I was fairly optimistic after my recent doctor’s visit, in part because he was able to tell me that nothing bad was happening. I immediately started to make plans for a few short term changes in what I did every day to help with post-operative recovery, to be followed in a couple of weeks with more aggressive therapy.
However, I feel a bit less optimistic, perhaps simply more realistic, after a couple of days doing a few things differently. The truth is that seven weeks of virtual inactivity totally mess up your leg.
In the following video of my leg, I make two motions. In the first motion, I flex my hip to bring my upper leg to an angle such that my lower leg naturally rests, without any force, perpendicular to the ground. A normal leg would rest in this manner with the hip flexed a much higher angle, well over 90 degrees. This shows the stiffness of the joint which has been kept straight for seven weeks with only some flexion.
I can flex the knee joint another 15 to 20 degrees by forcing it mildly, but this is the natural droop of the leg.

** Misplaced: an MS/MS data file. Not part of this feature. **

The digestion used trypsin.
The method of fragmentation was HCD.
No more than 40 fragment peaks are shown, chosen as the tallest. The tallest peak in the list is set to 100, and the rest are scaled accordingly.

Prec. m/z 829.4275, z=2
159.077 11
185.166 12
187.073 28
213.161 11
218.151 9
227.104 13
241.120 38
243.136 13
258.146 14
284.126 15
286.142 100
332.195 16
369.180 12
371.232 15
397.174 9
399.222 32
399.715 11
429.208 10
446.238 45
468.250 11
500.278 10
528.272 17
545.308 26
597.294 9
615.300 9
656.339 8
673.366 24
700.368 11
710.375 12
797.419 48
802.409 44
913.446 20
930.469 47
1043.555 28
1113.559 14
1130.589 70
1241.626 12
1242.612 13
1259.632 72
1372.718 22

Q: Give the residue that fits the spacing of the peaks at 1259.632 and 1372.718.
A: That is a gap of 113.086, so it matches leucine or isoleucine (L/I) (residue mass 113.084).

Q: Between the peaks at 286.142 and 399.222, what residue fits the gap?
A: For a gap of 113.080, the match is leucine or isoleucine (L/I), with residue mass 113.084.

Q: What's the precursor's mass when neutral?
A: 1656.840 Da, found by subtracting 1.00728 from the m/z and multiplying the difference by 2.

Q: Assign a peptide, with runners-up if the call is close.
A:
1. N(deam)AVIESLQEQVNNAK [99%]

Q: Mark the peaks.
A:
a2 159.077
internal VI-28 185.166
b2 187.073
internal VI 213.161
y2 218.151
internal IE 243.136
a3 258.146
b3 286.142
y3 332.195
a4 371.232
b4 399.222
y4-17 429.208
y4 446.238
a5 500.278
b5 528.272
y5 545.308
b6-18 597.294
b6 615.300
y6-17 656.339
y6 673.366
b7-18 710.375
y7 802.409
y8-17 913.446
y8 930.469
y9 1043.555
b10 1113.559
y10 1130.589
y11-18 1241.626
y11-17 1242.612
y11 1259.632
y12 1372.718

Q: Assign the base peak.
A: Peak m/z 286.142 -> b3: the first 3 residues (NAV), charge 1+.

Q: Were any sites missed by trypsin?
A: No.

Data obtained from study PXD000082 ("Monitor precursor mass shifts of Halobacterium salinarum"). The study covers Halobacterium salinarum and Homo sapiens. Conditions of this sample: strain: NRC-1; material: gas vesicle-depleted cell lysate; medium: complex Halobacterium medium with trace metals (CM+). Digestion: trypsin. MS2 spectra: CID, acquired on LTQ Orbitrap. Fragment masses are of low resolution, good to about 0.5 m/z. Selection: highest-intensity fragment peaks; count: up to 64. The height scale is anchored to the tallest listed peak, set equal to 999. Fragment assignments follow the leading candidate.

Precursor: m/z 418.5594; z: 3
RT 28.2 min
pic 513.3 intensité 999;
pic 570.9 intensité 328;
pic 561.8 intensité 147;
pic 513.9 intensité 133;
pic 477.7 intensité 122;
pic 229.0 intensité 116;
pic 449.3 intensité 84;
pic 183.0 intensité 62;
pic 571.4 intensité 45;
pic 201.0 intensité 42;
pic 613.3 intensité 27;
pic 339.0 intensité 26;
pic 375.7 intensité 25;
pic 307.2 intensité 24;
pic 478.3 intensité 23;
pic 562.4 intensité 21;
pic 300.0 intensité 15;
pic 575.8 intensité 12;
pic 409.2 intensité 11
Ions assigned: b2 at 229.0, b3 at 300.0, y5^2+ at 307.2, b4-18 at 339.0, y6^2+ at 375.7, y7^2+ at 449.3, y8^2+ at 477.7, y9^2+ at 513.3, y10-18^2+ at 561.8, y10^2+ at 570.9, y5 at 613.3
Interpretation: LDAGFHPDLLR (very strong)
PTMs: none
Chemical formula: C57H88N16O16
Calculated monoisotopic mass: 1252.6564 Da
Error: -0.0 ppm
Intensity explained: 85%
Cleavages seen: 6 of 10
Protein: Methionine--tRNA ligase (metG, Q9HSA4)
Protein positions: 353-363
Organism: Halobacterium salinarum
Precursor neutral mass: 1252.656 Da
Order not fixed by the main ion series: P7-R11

The second movement, which I do twice in this video, is the maximum extension of the lower leg that I can achieve with my quadriceps. Granted, this is working against (a tiny bit of) gravity, and against knee stiffness, but this is pretty bad. Well, it is good because the tendon is still trying to grow back, and I don’t want to have strong quads pulling on it just yet. And it is good because it means that the tendon is in fact attached to the patella.
I have been able to leg press over 1000 pounds. I generally make it a goal to max out (with both legs) the leg extension machines at the gym. Typically, my neighbors borrow my quads if they need something hard, say, to shape metal objects on using a hammer. The only thing Chuck Norris is afraid of is my quads.
Or, should say, used to be afraid of.